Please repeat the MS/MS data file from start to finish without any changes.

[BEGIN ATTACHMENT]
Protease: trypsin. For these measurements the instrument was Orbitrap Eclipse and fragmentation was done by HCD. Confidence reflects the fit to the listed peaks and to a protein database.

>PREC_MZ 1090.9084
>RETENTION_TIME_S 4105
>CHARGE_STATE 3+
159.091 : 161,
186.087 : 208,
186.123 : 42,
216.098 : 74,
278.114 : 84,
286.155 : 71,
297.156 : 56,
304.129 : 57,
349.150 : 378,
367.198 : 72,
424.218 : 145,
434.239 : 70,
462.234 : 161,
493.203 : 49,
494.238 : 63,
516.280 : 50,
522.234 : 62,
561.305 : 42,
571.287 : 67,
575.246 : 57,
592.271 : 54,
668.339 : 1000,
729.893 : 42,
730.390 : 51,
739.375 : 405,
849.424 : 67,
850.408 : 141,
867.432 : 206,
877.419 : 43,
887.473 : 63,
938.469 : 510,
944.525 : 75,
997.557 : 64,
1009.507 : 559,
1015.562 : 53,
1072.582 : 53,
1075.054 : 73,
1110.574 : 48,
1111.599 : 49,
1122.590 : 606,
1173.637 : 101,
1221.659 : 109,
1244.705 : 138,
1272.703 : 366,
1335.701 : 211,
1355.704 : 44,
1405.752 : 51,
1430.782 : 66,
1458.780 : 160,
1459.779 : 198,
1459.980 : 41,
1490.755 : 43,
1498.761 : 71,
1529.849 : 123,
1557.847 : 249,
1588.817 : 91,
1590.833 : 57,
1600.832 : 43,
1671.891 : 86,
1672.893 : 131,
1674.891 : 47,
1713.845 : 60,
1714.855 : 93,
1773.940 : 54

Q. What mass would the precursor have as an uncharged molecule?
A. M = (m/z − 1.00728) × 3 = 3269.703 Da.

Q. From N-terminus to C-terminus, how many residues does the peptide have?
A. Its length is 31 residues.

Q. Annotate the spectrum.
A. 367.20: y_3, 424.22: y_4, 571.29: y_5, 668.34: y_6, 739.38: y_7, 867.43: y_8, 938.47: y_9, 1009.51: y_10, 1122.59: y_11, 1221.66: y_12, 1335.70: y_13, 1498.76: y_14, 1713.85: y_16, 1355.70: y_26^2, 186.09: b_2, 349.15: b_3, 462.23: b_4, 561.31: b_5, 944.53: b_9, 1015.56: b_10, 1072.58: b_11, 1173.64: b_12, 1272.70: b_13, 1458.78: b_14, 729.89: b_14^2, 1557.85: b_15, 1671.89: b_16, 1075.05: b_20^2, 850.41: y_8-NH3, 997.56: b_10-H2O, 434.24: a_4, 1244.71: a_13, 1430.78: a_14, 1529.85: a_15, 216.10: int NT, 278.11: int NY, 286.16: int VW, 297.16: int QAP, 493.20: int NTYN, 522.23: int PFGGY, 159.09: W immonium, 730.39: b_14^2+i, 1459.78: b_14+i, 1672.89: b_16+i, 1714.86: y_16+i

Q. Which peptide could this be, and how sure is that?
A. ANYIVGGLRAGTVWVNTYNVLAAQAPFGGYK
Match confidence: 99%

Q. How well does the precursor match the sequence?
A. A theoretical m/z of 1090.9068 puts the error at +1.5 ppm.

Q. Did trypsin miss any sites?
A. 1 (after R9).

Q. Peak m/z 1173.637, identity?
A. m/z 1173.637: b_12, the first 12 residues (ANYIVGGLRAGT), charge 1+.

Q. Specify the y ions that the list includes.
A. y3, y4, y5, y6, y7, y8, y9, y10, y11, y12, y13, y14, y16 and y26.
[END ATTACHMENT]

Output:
Protease: trypsin. For these measurements the instrument was Orbitrap Eclipse and fragmentation was done by HCD. Confidence reflects the fit to the listed peaks and to a protein database.

>PREC_MZ 1090.9084
>RETENTION_TIME_S 4105
>CHARGE_STATE 3+
159.091 : 161,
186.087 : 208,
186.123 : 42,
216.098 : 74,
278.114 : 84,
286.155 : 71,
297.156 : 56,
304.129 : 57,
349.150 : 378,
367.198 : 72,
424.218 : 145,
434.239 : 70,
462.234 : 161,
493.203 : 49,
494.238 : 63,
516.280 : 50,
522.234 : 62,
561.305 : 42,
571.287 : 67,
575.246 : 57,
592.271 : 54,
668.339 : 1000,
729.893 : 42,
730.390 : 51,
739.375 : 405,
849.424 : 67,
850.408 : 141,
867.432 : 206,
877.419 : 43,
887.473 : 63,
938.469 : 510,
944.525 : 75,
997.557 : 64,
1009.507 : 559,
1015.562 : 53,
1072.582 : 53,
1075.054 : 73,
1110.574 : 48,
1111.599 : 49,
1122.590 : 606,
1173.637 : 101,
1221.659 : 109,
1244.705 : 138,
1272.703 : 366,
1335.701 : 211,
1355.704 : 44,
1405.752 : 51,
1430.782 : 66,
1458.780 : 160,
1459.779 : 198,
1459.980 : 41,
1490.755 : 43,
1498.761 : 71,
1529.849 : 123,
1557.847 : 249,
1588.817 : 91,
1590.833 : 57,
1600.832 : 43,
1671.891 : 86,
1672.893 : 131,
1674.891 : 47,
1713.845 : 60,
1714.855 : 93,
1773.940 : 54

Q. What mass would the precursor have as an uncharged molecule?
A. M = (m/z − 1.00728) × 3 = 3269.703 Da.

Q. From N-terminus to C-terminus, how many residues does the peptide have?
A. Its length is 31 residues.

Q. Annotate the spectrum.
A. 367.20: y_3, 424.22: y_4, 571.29: y_5, 668.34: y_6, 739.38: y_7, 867.43: y_8, 938.47: y_9, 1009.51: y_10, 1122.59: y_11, 1221.66: y_12, 1335.70: y_13, 1498.76: y_14, 1713.85: y_16, 1355.70: y_26^2, 186.09: b_2, 349.15: b_3, 462.23: b_4, 561.31: b_5, 944.53: b_9, 1015.56: b_10, 1072.58: b_11, 1173.64: b_12, 1272.70: b_13, 1458.78: b_14, 729.89: b_14^2, 1557.85: b_15, 1671.89: b_16, 1075.05: b_20^2, 850.41: y_8-NH3, 997.56: b_10-H2O, 434.24: a_4, 1244.71: a_13, 1430.78: a_14, 1529.85: a_15, 216.10: int NT, 278.11: int NY, 286.16: int VW, 297.16: int QAP, 493.20: int NTYN, 522.23: int PFGGY, 159.09: W immonium, 730.39: b_14^2+i, 1459.78: b_14+i, 1672.89: b_16+i, 1714.86: y_16+i

Q. Which peptide could this be, and how sure is that?
A. ANYIVGGLRAGTVWVNTYNVLAAQAPFGGYK
Match confidence: 99%

Q. How well does the precursor match the sequence?
A. A theoretical m/z of 1090.9068 puts the error at +1.5 ppm.

Q. Did trypsin miss any sites?
A. 1 (after R9).

Q. Peak m/z 1173.637, identity?
A. m/z 1173.637: b_12, the first 12 residues (ANYIVGGLRAGT), charge 1+.

Q. Specify the y ions that the list includes.
A. y3, y4, y5, y6, y7, y8, y9, y10, y11, y12, y13, y14, y16 and y26.